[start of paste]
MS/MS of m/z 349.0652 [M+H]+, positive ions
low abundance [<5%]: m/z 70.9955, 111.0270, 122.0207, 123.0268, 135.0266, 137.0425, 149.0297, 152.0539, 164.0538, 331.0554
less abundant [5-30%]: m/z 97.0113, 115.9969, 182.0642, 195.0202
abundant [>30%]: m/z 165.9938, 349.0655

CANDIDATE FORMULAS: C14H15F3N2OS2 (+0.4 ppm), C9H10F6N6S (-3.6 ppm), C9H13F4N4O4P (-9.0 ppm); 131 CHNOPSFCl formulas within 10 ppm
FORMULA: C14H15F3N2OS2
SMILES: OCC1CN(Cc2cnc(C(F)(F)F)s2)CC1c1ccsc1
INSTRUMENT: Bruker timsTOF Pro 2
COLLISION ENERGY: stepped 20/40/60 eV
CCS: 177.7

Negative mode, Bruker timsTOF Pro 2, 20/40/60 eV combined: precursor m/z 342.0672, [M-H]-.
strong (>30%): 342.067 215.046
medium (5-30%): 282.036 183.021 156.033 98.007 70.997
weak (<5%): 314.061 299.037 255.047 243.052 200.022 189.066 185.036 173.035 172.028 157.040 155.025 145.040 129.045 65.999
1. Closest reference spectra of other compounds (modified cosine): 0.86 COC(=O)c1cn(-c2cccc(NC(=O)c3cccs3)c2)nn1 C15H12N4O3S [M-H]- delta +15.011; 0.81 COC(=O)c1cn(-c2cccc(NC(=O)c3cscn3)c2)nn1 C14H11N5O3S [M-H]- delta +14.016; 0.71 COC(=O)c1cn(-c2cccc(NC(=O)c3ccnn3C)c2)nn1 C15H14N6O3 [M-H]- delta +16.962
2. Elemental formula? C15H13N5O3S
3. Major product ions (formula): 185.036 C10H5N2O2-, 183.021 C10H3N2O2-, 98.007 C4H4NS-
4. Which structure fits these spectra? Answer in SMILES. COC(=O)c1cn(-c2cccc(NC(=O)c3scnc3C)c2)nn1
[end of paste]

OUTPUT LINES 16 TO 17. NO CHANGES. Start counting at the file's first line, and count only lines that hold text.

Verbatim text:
2. Elemental formula? C15H13N5O3S
3. Major product ions (formula): 185.036 C10H5N2O2-, 183.021 C10H3N2O2-, 98.007 C4H4NS-